EU Plant Protection: Biocontrol in SUR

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The proposal for revision of the Sustainable Uses Regulation did not make it through the European Parliament. In a surprising last-minute move by legislation supporters, the Greens and some of the left-leaning parties also rejected the final proposal after multiple amendments. The plenary discussion led to xtensive amendments that supporters, such as the Greens, ended up voting against the text. Likely, this was in the hope that their subsequent proposal (which was to send the text back for rewording at the Parliament ENVI Committee) would pass the next vote. However, it did not.

Is this the end of the SUR file? Probably not. For now, let’s focus on the key points for the rejection across the political spectrum and what it means for Biocontrol.

The EU is about compromises and very lengthy negotiation processes. It’s a painful process for business operators. We like speed and a clear path, but reality is usually a big disarray and political confrontation, if not worse. Achieving a compromise between parties is never easy in the context of the EU’s fragmented decision-making structures, particularly in the presence of divisive views and interests. History, however, demonstrates that this is feasible.

Why was the SUR file so divisive? In my opinion, there were too many policies with multiple wishes in a single legislative file. There were too many asks from different parties and too many goals to be achieved at once. This led to several forces spinning in different directions with the impossibility of reaching a compromise on this legislative proposal.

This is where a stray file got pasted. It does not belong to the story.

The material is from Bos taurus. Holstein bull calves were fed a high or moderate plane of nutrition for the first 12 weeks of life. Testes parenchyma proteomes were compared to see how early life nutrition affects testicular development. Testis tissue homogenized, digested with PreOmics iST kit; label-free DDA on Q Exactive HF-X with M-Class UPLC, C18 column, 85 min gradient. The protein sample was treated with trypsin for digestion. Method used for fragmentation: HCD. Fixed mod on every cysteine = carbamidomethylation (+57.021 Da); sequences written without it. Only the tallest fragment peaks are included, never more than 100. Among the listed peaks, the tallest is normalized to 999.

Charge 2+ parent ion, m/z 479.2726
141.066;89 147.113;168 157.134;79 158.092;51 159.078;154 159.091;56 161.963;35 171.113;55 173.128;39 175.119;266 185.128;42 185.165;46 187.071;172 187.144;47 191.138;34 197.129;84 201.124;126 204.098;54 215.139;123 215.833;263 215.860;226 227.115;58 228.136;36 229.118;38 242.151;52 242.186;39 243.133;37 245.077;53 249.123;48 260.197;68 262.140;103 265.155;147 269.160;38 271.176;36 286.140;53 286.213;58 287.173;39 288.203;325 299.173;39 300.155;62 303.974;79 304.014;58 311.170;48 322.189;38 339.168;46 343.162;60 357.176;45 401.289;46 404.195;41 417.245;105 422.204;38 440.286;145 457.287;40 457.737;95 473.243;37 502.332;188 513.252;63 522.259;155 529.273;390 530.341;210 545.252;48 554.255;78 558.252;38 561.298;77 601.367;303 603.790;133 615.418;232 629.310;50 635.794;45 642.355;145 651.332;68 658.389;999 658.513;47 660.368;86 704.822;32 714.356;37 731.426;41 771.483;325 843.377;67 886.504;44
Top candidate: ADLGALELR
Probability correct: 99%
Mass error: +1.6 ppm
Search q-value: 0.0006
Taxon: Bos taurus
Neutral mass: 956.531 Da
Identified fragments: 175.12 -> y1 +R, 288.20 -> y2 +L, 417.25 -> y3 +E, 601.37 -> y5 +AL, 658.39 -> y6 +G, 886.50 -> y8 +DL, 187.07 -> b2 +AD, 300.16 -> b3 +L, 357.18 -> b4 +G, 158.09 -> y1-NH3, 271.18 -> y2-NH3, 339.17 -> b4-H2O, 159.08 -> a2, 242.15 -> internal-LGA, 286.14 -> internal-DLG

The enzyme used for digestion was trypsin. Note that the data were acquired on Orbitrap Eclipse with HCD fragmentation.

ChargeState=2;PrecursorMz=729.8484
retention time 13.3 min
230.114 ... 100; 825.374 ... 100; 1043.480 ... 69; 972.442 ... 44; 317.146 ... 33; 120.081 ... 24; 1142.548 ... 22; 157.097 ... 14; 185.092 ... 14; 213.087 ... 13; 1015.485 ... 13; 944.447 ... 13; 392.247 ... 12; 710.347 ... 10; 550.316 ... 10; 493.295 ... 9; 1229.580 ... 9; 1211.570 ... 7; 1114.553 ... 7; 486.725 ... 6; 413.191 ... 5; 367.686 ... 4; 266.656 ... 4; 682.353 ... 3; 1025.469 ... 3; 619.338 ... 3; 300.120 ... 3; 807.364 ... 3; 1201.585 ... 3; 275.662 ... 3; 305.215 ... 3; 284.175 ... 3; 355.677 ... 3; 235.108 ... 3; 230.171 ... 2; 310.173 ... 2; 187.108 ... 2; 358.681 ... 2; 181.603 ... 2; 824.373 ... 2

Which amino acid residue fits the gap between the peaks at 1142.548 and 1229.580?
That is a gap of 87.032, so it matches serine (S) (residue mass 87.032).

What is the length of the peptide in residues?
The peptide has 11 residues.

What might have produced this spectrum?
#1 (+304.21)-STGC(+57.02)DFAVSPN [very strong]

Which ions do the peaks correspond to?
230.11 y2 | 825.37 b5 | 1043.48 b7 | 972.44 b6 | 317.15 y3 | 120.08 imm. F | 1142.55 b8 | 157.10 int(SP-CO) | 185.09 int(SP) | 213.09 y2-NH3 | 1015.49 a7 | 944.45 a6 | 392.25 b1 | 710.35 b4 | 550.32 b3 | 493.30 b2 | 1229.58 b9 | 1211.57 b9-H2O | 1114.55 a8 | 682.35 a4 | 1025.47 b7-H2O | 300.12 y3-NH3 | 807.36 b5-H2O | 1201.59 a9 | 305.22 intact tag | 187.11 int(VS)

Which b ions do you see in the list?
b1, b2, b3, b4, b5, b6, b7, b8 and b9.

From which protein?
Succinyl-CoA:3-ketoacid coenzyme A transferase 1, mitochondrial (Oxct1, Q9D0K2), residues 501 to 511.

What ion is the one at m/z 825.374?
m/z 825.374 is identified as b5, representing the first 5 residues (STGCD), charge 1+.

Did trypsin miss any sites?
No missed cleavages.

Interestingly, the Biocontrol definition and all supportive text to promote biocontrol registration and uses did receive extensive support across the political spectrum. That’s an achievement we should build on to ask for a separate piece of Legislation for the Registration and use of Biocontrol products.

Thanks to the fantastic work of the IBMA Secretariat, the biocontrol amendments made it to the final proposal and were supported when voted in the Parliament. We should leverage this success and keep advocating for the biocontrol definition to be included in the EU Legislation, either in the reworked version of the SUR or a new Legislative vehicle specifically designed for it.

There is no argument against it since one of the main reasons for the SUR rejection was the fact that the growers do not have enough alternatives to use in their IPM programs for this transition. The reason for this blockage is simply the lack of a biocontrol definition in the EU legislation. This cycle must be broken and the only way to move the needle is by including a definition of Biocontrol in the EU Legislation, permitting a separate track for the registration and use of biocontrol to enable our products to reach the growers. Growers are waiting!